Love is Blindfolded
By Pastor John J. Pawloski - July 30th, 2023
Then Laban said to Jacob, “Because you are my kinsman, should you therefore serve me for nothing? Tell me, what shall your wages be?” Now Laban had two daughters; the name of the elder was Leah, and the name of the younger was Rachel. Leah’s eyes were weak, but Rachel was graceful and beautiful. Jacob loved Rachel, so he said, “I will serve you seven years for your younger daughter Rachel.” Laban said, “It is better that I give her to you than that I should give her to any other man; stay with me.” So Jacob served seven years for Rachel, and they seemed to him but a few days because of his love for her.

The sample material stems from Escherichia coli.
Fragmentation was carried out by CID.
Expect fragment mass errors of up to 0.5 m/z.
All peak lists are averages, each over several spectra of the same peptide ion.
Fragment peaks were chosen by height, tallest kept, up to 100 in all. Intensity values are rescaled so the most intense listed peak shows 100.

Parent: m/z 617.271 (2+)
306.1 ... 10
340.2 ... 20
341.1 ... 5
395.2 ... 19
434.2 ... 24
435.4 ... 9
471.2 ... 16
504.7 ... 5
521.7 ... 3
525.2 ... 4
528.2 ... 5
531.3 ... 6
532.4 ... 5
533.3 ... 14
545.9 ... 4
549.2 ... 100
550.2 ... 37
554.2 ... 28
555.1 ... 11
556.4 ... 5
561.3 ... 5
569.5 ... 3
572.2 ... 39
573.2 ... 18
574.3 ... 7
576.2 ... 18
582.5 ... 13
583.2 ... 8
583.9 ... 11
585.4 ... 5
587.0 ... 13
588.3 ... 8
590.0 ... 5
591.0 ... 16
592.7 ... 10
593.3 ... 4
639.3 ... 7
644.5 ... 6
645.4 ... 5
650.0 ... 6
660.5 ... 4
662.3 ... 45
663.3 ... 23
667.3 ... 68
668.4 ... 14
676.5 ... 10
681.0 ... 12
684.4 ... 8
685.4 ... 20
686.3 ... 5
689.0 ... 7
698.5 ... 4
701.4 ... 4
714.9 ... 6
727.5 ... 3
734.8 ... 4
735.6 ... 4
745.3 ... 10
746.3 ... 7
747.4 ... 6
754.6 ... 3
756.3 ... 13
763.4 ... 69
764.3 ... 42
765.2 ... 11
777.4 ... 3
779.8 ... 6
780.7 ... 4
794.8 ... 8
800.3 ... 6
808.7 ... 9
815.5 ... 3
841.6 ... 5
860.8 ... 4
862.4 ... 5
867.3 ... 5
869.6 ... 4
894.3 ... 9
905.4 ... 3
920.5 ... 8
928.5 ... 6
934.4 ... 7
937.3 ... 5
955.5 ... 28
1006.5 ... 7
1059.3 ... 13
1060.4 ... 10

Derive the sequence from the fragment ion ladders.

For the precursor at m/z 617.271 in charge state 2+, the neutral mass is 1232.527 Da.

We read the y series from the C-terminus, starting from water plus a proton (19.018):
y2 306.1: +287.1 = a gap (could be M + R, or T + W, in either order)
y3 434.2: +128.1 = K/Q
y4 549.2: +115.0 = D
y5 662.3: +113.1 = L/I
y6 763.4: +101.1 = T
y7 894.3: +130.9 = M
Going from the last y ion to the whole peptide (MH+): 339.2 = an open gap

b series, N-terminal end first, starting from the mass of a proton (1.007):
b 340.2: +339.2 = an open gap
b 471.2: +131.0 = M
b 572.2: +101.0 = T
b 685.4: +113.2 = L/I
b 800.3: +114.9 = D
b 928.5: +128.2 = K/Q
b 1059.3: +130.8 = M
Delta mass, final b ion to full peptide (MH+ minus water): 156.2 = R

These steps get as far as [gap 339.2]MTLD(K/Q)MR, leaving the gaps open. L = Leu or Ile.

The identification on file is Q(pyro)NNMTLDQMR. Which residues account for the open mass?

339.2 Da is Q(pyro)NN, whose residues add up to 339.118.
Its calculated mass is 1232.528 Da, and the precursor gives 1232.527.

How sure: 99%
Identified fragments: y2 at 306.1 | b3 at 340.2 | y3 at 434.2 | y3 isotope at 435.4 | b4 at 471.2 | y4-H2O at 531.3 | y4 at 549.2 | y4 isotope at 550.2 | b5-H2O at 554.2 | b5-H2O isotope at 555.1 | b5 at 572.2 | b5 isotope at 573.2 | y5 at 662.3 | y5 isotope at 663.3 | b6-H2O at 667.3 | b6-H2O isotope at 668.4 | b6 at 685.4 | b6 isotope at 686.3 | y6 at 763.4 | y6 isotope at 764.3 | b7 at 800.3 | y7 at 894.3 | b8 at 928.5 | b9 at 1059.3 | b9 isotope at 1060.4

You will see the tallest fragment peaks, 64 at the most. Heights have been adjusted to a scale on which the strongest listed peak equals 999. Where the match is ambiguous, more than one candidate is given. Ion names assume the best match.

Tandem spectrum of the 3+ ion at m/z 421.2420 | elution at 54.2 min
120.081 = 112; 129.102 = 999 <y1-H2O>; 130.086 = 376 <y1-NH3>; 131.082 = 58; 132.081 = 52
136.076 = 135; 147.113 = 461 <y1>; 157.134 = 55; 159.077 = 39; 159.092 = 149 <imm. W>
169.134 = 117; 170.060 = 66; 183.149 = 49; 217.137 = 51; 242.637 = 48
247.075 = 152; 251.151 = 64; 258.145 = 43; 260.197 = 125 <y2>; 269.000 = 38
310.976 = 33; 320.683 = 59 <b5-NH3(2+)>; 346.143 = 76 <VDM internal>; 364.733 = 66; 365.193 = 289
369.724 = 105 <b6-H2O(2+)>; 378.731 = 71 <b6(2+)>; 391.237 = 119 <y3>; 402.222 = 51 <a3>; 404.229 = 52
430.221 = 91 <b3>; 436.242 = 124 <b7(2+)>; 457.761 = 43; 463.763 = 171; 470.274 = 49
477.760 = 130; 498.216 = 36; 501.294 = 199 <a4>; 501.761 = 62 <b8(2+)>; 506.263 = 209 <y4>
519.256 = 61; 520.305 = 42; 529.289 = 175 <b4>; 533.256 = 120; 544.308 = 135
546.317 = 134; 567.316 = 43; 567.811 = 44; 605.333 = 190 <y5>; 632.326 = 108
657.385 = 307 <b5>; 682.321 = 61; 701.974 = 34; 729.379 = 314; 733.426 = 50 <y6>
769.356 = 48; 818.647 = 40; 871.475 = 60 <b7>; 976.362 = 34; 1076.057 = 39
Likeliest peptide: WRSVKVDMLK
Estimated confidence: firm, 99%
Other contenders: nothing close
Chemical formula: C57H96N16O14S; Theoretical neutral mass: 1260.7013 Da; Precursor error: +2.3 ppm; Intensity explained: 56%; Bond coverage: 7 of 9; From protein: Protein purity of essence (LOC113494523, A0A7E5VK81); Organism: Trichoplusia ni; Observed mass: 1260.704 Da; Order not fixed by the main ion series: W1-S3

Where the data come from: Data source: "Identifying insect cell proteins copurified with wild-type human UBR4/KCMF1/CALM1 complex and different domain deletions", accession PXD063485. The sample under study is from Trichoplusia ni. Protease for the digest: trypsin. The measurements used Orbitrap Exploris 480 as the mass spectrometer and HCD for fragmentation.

Then Jacob said to Laban, “Give me my wife that I may go in to her, for my time is completed.” So Laban gathered together all the people of the place and made a feast. But in the evening he took his daughter Leah and brought her to Jacob, and he went in to her. (Laban gave his maid Zilpah to his daughter Leah to be her maid.) When morning came, it was Leah! And Jacob said to Laban, “What is this you have done to me? Did I not serve with you for Rachel? Why then have you deceived me?” Laban said, “This is not done in our country—giving the younger before the firstborn. Complete the week of this one, and we will give you the other also in return for serving me another seven years.” Jacob did so and completed her week; then Laban gave him his daughter Rachel as a wife. (Laban gave his maid Bilhah to his daughter Rachel to be her maid.) So Jacob went in to Rachel also, and he loved Rachel more than Leah. He served Laban for another seven years.